By William Wolf

THE FAMILY STONE  Send This Review to a Friend

Writer-director Thomas Bezucha tries to make a jolly Christmas holiday gathering film about a supposedly interesting New England family, The Stones, but much of it sinks like a rock. Make it a boulder. To be sure, with a cast is good as this one, there are occasional enjoyable moments, but mainly it is a forgettable mess.

Diane Keaton plays the willful Sybil Stone, the mother who struggles to rule the roost of five offspring. Sarah Jessica Parker plays Meredith Morton, who shakes things up when she arrives as the intended of the eldest son Everett (Dermot Mulroney). She’s a nervous wreck to begin with and she’s coming into a hostile den. Meredith has a pretty younger sister, Julie (Claire Danes).

Let’s not forget Ben Stone (Luke Wilson), who is a California filmmaker also home for the holiday. Rachel McAdams plays Amy, another among the Stone clan, and she holds no brief for Meredith. The youngest son, Thad (Ty Giordano) is deaf. He is also gay and has a partner named Patrick (Brian White). If all that isn’t enough, tossed into the plot is their desire to adopt a child. Oh yes, there’s one more Stone sibling, Susannah (Elizabeth Reaser). And let’s not overlook papa Stone (Craig T. Nelson), a college professor.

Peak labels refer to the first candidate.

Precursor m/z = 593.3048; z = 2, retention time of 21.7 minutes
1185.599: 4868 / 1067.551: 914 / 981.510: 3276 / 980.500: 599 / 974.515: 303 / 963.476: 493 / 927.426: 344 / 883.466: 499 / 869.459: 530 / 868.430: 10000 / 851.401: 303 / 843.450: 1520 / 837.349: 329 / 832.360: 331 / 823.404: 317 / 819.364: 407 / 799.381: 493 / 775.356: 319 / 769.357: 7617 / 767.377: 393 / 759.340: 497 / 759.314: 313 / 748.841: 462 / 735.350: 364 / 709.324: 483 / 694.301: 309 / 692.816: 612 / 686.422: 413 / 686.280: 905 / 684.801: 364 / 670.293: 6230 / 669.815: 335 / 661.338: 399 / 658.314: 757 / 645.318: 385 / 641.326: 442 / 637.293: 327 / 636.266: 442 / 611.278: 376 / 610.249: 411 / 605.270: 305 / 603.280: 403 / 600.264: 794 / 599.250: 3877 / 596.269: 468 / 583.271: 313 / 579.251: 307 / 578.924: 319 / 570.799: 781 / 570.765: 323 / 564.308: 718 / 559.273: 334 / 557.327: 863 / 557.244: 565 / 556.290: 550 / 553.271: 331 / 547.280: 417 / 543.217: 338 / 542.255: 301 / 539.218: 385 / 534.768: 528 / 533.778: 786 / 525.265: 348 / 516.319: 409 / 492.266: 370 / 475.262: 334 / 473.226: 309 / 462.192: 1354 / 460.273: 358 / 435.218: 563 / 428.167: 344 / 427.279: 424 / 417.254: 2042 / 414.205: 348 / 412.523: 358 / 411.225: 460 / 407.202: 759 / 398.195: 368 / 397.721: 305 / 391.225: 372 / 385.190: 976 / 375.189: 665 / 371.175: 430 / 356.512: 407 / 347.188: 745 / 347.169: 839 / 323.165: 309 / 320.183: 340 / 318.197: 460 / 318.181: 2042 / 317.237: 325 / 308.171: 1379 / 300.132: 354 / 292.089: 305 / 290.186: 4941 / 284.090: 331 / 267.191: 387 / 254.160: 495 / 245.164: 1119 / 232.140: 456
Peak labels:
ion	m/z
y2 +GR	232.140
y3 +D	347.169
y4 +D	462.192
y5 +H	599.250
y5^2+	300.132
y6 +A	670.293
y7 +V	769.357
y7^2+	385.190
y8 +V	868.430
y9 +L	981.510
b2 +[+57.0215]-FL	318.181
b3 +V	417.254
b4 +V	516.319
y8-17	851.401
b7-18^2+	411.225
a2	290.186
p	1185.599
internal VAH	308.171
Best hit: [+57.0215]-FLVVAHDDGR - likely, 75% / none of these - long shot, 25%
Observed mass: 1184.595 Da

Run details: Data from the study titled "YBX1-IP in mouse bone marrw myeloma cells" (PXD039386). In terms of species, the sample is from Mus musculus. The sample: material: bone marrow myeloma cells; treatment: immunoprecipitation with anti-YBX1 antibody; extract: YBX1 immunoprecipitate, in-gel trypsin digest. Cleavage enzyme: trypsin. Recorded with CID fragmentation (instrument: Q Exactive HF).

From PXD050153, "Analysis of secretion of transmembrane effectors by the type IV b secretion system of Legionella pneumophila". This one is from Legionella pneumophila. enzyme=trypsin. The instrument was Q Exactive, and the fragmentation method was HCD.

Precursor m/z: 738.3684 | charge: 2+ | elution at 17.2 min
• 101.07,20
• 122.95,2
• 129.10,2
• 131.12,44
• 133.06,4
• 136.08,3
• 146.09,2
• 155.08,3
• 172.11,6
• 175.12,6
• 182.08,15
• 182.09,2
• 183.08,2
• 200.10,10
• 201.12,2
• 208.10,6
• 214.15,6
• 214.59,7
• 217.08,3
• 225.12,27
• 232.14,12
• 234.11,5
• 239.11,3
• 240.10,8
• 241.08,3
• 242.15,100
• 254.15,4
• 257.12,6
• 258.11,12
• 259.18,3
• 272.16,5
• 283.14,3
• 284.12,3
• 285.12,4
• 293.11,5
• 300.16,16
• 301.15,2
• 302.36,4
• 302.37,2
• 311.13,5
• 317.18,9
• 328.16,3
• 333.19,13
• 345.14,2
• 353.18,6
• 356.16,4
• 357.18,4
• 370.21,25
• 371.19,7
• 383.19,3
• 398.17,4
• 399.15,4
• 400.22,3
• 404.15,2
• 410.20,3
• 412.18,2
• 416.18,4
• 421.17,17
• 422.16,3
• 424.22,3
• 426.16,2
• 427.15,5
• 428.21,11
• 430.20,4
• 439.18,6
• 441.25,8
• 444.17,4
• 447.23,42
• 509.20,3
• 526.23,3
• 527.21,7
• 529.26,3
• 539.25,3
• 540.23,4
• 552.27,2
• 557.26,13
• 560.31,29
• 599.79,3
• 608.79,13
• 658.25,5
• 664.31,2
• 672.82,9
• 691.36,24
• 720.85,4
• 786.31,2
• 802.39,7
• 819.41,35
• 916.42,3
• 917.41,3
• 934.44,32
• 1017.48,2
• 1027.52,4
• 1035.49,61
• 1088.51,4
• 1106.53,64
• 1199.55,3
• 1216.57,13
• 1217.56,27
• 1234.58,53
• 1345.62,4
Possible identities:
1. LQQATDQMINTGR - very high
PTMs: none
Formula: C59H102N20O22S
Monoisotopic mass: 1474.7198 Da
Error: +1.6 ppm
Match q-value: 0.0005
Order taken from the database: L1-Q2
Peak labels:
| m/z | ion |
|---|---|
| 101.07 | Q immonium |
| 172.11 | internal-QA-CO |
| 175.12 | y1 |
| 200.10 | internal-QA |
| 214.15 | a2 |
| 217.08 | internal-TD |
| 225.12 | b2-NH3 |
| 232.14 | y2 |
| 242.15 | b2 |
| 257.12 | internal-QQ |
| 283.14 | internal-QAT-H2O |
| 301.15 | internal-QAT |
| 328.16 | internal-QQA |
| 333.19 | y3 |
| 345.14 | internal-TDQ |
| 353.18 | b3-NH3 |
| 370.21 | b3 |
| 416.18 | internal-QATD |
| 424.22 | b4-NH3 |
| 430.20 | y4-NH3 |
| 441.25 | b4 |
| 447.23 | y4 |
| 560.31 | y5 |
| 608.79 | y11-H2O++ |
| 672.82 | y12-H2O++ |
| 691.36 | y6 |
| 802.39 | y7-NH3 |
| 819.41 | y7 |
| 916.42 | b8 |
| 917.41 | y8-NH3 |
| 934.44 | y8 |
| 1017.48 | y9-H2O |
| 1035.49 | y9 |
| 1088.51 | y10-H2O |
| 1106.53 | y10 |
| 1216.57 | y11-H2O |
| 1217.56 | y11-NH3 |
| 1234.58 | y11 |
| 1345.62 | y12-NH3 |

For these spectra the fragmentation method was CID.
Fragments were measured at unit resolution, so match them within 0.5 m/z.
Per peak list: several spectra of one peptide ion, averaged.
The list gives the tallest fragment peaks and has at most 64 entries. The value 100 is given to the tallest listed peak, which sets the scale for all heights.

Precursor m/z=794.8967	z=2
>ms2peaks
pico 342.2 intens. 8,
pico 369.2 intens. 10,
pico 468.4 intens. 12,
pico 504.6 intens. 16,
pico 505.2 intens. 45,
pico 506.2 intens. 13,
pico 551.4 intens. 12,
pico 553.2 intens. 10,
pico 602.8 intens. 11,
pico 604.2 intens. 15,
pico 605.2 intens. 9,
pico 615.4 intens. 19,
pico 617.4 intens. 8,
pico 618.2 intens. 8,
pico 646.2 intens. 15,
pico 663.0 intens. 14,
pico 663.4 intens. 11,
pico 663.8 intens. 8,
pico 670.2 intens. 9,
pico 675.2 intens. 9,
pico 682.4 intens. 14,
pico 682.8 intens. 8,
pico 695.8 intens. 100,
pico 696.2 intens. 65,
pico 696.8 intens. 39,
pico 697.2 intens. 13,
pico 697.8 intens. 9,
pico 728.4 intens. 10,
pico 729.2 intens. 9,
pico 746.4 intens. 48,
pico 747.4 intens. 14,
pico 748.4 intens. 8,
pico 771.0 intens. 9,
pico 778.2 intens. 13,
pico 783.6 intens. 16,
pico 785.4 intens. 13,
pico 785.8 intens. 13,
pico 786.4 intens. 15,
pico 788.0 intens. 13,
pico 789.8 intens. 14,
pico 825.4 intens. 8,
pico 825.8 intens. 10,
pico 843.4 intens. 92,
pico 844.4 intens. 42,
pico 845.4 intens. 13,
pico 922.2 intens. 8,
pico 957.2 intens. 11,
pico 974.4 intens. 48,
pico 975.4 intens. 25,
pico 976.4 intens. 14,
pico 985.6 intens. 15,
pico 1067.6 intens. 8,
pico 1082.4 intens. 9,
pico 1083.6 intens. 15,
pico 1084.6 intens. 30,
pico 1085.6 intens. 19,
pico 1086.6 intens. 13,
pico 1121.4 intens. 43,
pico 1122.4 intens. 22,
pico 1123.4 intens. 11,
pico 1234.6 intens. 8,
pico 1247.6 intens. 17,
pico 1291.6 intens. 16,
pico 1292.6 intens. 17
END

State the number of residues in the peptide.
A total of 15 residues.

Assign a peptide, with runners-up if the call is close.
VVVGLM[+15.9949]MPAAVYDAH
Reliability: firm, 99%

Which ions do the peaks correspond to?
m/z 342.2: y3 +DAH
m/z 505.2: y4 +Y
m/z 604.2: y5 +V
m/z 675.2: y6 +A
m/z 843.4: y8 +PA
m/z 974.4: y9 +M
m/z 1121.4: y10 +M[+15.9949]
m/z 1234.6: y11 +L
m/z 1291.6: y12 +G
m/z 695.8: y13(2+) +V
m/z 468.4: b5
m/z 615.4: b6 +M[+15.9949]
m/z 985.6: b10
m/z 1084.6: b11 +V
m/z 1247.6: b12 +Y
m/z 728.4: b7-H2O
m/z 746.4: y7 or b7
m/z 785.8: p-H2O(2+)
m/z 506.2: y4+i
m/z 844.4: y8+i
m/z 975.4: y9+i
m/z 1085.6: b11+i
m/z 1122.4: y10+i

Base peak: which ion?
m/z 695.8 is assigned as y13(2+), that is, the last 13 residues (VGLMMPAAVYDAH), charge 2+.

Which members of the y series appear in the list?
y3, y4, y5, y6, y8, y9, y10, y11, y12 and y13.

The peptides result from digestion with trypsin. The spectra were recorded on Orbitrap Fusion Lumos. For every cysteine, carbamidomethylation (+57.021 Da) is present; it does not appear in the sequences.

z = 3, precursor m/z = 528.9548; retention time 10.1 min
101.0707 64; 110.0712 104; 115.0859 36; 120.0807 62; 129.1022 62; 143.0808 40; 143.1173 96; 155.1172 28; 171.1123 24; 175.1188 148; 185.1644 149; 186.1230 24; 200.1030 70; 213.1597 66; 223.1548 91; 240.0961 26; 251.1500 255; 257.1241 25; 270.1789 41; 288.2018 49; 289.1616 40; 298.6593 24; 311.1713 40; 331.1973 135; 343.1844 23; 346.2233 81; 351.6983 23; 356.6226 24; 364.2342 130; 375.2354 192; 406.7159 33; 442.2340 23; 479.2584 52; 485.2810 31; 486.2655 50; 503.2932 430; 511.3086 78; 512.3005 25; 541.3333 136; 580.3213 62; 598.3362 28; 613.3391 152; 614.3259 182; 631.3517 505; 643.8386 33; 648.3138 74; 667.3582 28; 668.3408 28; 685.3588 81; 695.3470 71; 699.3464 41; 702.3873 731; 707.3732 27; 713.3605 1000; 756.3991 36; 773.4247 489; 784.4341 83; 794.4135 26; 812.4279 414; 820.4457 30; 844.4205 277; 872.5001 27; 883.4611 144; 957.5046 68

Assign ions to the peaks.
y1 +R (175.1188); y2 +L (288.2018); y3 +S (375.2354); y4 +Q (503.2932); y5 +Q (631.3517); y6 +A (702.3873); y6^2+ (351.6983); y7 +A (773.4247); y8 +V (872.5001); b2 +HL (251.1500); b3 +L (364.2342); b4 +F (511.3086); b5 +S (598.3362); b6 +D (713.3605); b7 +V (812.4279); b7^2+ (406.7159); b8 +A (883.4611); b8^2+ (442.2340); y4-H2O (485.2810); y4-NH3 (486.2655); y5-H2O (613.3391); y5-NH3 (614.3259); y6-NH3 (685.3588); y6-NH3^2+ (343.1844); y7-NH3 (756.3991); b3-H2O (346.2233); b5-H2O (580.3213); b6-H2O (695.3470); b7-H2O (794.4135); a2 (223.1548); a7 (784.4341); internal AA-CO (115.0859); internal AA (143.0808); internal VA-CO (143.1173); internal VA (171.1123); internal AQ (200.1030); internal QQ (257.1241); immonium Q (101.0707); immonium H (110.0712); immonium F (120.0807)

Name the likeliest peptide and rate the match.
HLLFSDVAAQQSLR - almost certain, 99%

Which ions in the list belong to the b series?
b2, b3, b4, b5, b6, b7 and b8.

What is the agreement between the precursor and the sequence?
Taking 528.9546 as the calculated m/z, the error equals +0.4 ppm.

These should be enough Stones for any film. The screenplay allows hell to break loose as a result of the involvements that develop. For good measure, Sybil—mother Stone in case you forgot—is harboring a serious secret she’s trying to keep from the rest of the family. Surprise--it gets out.

Everything is labored in trying to keep events and characterizations spinning. Only the talent of the assorted cast members provides occasional moments when one can go with the flow and tolerate this heavy-handed mishmash. A 20th Century Fox release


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